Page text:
The silent reality behind the rising heroin epidemic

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The silent reality behind the rising heroin epidemic

February 5, 2014 -

The recent death of Philip Seymour Hoffman brought to light a problem that has been too long in the shadows.  According to the Drug Enforcement Agency, heroin use has “reached epidemic proportions here in the United States.”

The drug is cheap and easily available: a bag of heroin sells for about $10 on Long Island, while the equivalent amount of Vicodin costs $30.  The problem is not confined to the inner city, but is spreading across America among all populations and all ages.

As a result, fatal heroin overdoses have more than doubled in some states over the last decade.  In 2008, the DEA seized 559 kilograms of heroin on our border with Mexico; by 2012, seizures had more than tripled.  In 2011, at least 178,000 Americans used heroin for the first time, almost double from five years earlier.  Between 2007 and 2012, the total number of users ages 12 and up increased from 373,000 to 669,000.  Early indicators suggest these numbers will continue to rise.

Why?  Authorities say their crackdown against the misuse of prescription pain pills such as OxyContin has significantly lowered their availability for abusers.  However, as one official explains, “if you shut down the supply and don’t deal with the demand, people turn to heroin.”

Herein lies my point: laws don’t change character—they reveal it.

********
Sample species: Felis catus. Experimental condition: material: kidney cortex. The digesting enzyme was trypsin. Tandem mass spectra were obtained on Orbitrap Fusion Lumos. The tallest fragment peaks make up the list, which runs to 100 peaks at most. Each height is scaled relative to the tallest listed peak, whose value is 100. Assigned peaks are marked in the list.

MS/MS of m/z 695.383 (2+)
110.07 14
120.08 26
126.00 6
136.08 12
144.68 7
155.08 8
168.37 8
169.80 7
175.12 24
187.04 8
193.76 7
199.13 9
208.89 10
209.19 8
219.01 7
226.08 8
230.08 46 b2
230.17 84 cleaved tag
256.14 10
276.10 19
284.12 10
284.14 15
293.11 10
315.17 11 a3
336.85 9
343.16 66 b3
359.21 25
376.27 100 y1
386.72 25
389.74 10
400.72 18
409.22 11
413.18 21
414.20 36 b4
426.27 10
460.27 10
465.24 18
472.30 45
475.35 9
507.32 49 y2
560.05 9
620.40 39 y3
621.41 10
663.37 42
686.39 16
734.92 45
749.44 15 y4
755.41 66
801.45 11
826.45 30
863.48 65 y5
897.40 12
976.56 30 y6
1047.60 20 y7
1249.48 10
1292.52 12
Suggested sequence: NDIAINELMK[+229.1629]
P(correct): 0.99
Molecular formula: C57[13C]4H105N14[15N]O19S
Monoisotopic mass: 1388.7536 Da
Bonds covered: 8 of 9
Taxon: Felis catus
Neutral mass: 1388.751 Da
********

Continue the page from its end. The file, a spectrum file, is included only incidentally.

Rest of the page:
The Wall Street Journal recently reported that a sniper attack last April knocked out a California power station.  It took utility workers 27 days to make repairs that brought the substation back to life.  At this writing, no one has been arrested or charged in the attack, one of 274 significant instances of vandalism or deliberate damage to the nation’s power grid over the last three years.  We can and should make and enforce laws against such terrorism, but until the hearts of those who would attack us are changed, their aggression will continue.

Laws change behavior in direct proportion to their enforceability.  If I see a policeman with a radar gun, I’m more likely to check my speed than if I don’t.  But laws don’t change character—I’d still like to travel as fast as possible to my destination.

One of the primary reasons we need a spiritual awakening in our culture is that sin is more available and less policeable than ever.  The Internet has made pornography accessible to anyone with a cell phone.  Changing attitudes on marriage and fidelity have made adultery more acceptable.  Sophisticated drug cartels have made heroin and other narcotics cheaper and easier to obtain.  If our hearts don’t change, our habits and addictions will only get worse.

Have you prayed for a great awakening yet today?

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